When selecting a VMS solution, the user often has many things to consider, for example what architecture to employ and what features to look for. This article takes a closer look at those points.
A video management system
(VMS) is a critical element in video surveillance. When selecting a VMS solution, the user often has many things to consider, for example what architecture to employ and what features to look for. This article takes a closer look at those points.
On-premises vs. cloud
VMS can be deployed on-premises or in the cloud
, also known as video surveillance-as-a-service (VSaaS). Each has its own benefits.
“On-premises systems are good for local installations, when no remote monitoring is needed, or when no broadband upstream internet is available, and the user connects remotely to view live or recorded video only from a few cameras at once. On-premises systems are the choice of medium to large companies intended to fully control their IT infrastructure, or those having a strict requirement to store video footage inside the organization,” said Alan Ataev, CEO of AxxonSoft. “VSaaS is particularly well suited to the needs of smaller businesses and non-corporate users, as well as for large companies with many sites, each of which has a moderate number of cameras and a broadband upstream Internet connection. Bandwidth limitations may be the main obstacle to using VSaaS.”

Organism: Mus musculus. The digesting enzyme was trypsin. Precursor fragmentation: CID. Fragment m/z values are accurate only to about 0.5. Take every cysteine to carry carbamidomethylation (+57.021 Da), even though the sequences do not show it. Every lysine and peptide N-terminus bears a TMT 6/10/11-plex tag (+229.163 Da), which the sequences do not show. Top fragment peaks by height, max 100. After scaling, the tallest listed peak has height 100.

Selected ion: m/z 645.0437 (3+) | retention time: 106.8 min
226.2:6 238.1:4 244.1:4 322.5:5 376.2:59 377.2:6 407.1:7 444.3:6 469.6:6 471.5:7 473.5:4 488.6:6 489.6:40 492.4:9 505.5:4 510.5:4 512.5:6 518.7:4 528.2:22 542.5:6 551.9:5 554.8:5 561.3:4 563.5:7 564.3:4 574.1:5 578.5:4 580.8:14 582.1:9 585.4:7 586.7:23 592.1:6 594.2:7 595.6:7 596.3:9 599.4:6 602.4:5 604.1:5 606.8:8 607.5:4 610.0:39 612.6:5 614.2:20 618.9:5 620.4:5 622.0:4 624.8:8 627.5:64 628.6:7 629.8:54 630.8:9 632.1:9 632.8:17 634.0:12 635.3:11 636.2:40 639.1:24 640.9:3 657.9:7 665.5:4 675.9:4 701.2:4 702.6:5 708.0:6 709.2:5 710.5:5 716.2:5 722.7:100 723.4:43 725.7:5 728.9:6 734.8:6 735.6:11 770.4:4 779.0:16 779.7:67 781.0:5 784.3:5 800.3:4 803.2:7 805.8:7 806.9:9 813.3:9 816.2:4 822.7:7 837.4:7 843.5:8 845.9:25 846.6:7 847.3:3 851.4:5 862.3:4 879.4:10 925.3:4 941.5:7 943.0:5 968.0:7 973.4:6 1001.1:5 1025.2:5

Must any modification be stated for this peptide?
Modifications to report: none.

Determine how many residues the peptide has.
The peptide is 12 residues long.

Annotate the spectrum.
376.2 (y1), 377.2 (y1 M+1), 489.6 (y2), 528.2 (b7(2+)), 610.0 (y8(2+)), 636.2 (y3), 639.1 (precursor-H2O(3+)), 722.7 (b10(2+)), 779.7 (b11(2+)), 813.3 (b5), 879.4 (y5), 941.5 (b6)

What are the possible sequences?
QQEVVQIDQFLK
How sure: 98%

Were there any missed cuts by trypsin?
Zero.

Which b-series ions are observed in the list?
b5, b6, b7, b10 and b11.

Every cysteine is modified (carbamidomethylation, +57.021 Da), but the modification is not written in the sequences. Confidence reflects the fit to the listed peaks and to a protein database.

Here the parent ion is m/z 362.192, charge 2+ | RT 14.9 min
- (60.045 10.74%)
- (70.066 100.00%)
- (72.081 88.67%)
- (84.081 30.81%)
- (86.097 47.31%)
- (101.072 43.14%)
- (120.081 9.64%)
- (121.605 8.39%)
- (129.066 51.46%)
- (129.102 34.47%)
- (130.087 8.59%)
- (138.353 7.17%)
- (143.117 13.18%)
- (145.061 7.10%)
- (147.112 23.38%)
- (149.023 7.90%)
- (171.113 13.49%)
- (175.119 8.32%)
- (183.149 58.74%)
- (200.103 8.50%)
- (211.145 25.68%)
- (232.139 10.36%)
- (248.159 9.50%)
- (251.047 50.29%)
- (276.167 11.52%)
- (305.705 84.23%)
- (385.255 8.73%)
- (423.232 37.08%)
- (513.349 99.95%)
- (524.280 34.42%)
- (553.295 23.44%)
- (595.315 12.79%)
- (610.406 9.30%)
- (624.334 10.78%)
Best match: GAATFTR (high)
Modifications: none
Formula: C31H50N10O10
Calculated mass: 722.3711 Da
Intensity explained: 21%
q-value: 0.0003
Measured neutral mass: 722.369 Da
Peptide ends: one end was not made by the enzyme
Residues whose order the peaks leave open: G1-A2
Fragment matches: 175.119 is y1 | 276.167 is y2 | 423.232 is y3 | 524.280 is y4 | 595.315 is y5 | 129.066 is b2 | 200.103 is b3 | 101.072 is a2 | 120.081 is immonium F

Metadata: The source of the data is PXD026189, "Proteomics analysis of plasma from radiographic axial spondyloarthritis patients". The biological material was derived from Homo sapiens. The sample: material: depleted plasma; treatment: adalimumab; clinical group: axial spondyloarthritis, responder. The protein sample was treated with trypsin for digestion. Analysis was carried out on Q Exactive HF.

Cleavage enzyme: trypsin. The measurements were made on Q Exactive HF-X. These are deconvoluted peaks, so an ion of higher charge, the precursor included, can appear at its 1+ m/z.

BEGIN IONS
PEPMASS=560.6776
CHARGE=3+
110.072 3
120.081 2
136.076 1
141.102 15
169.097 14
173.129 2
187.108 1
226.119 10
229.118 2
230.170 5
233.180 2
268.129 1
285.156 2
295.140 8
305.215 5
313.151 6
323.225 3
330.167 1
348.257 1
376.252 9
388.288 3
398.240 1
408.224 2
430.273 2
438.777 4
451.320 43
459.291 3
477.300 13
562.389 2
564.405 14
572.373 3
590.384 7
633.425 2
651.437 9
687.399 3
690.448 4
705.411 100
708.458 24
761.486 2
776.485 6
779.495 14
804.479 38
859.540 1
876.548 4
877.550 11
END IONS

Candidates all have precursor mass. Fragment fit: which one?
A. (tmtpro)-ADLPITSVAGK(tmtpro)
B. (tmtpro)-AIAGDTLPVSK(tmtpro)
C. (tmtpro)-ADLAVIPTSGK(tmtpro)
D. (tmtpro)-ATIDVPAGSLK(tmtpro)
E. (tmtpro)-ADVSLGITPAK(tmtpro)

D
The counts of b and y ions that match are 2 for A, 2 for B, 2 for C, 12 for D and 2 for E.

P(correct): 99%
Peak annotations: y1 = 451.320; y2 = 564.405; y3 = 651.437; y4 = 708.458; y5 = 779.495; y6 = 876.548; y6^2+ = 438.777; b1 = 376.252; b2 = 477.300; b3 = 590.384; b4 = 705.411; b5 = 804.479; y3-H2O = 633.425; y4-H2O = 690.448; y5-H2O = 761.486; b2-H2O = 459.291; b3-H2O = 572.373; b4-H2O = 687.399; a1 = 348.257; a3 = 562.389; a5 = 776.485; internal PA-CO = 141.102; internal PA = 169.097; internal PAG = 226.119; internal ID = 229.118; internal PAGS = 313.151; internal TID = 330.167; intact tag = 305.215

Indeed, cloud is gaining traction due to its various advantages. “Many verticals are seeing how powerful cloud VMS is (stronger infrastructure, better data protection, remote capabilities) and how other security systems can significantly benefit from being in the cloud,” said Tariq Mahmood, Sales Director for EMEA at FSS Verint Systems. “Verticals like healthcare are making the jump. Manufacturers must work with customers to identify upgrades to their infrastructure and begin the transition at their pace.”